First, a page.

Dirty surgical tools may have once again placed neurological patients at risk for Creutzfeldt-Jakob disease (CJD), a rare and fatal degenerative condition. It's something that medical device companies are probably watching pretty closely, depending on how the affected medical center managed its operating room.
Reuters and other media outlets reported that 18 brain surgery patients at the Novant Health Forsyth Medical Center in Winston-Salem, NC, are now at risk of contracting the disease. The reason: Hospital officials acknowledged they didn't sufficiently sterilize the instruments after their use on a patient in mid-January who was subsequently found likely to have Creutzfeldt-Jakob disease. The hospital said it has added an "enhanced sterilization process" for brain surgery instruments and is working on preventing the problem in the future.
Creutzfeldt-Jakob disease is rare but still a risk when unsanitary surgical instruments come into play. When they do, medical device and surgical instrument manufacturers could face some serious liability issues, depending on how hospitals manage their operating rooms. That's because they don't always own the surgical tools in question. Increasingly, medical centers sign pay-per-use agreements with device makers governing some equipment and surgical tools, a practice designed to be more efficient and save money.
Novant Health Forsyth Medical Center has not said whether the affected surgical tools are rented or where they came from. FierceMedicalDevices contacted the medical center's media center about the issue, and hadn't yet gotten a response at deadline.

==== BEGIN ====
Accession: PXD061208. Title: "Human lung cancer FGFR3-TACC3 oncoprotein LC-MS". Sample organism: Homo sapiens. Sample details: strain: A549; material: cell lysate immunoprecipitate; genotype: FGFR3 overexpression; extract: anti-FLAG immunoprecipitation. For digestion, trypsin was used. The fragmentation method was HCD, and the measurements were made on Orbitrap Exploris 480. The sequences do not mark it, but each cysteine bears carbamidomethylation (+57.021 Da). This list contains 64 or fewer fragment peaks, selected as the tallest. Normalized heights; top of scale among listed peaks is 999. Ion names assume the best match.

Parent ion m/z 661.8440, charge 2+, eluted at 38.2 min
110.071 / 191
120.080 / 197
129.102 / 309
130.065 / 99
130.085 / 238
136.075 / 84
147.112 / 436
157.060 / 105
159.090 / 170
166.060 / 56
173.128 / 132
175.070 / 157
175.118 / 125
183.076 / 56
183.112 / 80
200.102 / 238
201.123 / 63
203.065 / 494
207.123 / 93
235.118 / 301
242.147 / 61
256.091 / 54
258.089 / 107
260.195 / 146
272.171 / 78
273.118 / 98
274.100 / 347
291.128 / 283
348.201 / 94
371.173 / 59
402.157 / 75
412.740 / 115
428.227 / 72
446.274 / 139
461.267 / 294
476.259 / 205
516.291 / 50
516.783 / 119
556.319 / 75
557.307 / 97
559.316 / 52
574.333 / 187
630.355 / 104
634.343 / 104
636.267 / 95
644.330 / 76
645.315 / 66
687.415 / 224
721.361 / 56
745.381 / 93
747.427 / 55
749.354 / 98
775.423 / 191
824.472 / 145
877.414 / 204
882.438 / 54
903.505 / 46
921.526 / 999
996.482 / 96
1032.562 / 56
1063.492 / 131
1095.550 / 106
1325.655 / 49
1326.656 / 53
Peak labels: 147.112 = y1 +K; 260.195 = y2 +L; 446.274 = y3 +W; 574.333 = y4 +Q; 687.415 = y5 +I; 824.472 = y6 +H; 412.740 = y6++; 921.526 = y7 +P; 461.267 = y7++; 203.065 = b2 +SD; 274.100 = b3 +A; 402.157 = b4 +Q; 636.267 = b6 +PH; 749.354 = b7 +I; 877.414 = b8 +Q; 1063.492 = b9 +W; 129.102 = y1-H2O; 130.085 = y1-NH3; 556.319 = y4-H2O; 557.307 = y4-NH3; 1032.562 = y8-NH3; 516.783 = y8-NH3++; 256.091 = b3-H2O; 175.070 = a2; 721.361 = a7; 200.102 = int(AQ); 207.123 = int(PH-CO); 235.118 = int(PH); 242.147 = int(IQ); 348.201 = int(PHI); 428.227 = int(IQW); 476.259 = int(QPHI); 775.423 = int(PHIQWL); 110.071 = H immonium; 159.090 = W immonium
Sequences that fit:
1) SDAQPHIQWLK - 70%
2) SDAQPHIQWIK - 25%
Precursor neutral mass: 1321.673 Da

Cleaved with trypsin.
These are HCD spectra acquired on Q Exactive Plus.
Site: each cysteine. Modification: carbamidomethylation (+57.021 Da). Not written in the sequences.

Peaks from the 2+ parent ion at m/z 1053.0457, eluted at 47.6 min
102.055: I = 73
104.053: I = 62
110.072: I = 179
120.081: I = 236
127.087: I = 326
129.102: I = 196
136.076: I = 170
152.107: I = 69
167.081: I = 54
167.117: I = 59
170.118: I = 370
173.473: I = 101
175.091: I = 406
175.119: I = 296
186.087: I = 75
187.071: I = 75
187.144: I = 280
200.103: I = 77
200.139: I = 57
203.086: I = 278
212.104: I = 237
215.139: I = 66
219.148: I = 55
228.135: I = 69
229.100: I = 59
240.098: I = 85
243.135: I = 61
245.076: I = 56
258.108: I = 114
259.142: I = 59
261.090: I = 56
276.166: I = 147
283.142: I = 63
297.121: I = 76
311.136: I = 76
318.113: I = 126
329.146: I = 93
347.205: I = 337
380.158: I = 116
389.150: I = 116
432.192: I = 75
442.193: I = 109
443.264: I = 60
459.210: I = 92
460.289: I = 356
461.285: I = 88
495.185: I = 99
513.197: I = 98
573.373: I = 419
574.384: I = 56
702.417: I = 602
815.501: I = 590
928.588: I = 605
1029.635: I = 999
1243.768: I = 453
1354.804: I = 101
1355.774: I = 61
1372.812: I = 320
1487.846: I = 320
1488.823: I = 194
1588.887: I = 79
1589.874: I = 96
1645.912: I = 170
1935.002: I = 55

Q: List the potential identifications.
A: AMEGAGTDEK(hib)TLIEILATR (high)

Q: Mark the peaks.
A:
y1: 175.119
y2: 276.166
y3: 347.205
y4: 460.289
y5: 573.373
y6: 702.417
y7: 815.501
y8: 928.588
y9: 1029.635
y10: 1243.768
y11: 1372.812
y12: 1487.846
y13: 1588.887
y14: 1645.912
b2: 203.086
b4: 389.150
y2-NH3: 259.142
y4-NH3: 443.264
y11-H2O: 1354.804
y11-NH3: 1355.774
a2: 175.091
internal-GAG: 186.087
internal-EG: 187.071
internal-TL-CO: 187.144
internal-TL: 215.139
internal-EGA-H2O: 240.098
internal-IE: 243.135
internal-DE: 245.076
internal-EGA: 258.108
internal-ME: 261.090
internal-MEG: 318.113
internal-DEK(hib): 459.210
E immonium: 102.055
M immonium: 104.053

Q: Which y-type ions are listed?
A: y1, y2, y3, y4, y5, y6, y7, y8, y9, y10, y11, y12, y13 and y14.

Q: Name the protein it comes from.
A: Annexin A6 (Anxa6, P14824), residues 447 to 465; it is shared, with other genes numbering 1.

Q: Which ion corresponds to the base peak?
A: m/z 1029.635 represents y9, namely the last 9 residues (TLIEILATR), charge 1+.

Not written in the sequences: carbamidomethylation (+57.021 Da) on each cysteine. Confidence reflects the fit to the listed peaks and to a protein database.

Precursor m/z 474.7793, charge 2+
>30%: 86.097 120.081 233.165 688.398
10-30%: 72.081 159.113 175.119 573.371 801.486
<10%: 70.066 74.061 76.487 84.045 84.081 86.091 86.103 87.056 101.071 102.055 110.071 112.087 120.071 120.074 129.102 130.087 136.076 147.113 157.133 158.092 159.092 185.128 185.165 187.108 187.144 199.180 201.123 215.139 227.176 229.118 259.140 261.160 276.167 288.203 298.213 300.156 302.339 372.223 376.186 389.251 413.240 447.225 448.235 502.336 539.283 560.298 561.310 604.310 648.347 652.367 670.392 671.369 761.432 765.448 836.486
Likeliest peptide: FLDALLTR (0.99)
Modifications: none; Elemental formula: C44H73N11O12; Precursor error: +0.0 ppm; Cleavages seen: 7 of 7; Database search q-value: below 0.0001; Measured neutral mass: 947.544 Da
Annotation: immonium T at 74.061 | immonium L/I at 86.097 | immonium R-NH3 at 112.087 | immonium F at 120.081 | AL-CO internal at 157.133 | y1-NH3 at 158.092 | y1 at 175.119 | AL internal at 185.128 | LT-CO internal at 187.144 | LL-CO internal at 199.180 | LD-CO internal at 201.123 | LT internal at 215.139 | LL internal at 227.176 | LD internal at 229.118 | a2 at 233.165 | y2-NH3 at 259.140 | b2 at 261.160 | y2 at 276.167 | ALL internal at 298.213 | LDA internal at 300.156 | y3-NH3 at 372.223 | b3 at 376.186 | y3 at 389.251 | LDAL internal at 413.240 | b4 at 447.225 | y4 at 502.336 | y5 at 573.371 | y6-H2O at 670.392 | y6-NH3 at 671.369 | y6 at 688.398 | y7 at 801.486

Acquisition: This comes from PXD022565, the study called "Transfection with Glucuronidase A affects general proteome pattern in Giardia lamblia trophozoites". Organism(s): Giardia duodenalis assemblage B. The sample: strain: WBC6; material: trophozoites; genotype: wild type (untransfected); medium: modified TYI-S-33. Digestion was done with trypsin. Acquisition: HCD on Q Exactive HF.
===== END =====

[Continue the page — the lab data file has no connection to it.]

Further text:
Last September, for example, as many as 8 patients at Catholic Medical Center in New Hampshire faced possible exposure to Creutzfeldt-Jakob disease from metal surgical instruments rented from Medtronic ($MDT). As a result, Medtronic was drawn deeply into that crisis. After receiving notification that one of the hospital's patients faced possible CJD exposure using its instruments, Medtronic tracked their use and confirmed 7 additional cases of possible exposure. The company worked with the hospital, state health authorities and the FDA to assist and coordinate communication with potentially affected patients.
Medtronic also went out of its way to note that the hospital followed its required protocol and procedures regarding sterilization of the instruments between surgeries.